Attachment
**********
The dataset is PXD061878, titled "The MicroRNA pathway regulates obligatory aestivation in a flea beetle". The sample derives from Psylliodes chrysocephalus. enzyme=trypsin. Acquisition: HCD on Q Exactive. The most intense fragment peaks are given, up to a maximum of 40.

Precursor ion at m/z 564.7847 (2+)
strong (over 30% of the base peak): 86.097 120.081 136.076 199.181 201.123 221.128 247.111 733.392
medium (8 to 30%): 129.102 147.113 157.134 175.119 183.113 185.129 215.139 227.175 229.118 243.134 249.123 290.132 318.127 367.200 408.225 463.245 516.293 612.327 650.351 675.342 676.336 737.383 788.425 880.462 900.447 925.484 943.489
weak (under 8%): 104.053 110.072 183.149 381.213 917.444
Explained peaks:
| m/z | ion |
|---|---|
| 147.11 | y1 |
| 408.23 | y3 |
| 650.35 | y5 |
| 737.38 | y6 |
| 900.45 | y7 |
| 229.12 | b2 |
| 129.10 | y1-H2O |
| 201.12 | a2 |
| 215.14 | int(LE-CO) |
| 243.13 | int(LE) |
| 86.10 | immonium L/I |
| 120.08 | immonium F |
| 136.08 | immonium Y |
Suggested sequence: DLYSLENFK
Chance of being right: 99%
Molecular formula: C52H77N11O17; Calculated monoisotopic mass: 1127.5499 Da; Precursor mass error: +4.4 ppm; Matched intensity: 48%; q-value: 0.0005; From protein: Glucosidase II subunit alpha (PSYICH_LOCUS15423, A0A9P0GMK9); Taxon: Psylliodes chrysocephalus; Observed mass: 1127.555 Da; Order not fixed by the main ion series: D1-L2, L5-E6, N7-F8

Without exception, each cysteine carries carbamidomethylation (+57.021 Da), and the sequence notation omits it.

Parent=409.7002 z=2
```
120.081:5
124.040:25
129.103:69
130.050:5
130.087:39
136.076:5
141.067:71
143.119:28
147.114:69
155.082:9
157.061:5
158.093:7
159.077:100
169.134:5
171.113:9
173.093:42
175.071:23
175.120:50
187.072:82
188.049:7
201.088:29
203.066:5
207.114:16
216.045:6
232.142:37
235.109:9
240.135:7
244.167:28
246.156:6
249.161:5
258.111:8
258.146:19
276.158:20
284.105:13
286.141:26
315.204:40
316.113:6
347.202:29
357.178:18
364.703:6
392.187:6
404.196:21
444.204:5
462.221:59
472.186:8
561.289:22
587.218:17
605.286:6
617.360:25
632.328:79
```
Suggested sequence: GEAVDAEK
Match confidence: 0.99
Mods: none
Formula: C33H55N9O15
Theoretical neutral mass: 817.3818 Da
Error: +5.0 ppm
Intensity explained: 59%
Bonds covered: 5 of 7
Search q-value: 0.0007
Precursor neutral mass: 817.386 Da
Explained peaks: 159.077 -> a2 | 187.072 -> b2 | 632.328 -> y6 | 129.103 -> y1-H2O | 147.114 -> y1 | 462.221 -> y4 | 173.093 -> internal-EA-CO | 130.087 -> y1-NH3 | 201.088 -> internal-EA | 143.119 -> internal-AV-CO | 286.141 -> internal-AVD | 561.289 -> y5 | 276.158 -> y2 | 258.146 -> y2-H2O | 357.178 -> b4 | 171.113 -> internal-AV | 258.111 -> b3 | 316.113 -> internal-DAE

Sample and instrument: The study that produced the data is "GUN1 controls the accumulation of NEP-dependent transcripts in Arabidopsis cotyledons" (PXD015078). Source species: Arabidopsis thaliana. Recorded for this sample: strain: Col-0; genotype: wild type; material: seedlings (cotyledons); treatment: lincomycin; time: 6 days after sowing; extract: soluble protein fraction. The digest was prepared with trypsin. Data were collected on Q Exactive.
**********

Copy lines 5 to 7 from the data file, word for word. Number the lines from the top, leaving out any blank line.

weak (under 8%): 104.053 110.072 183.149 381.213 917.444
Explained peaks:
| m/z | ion |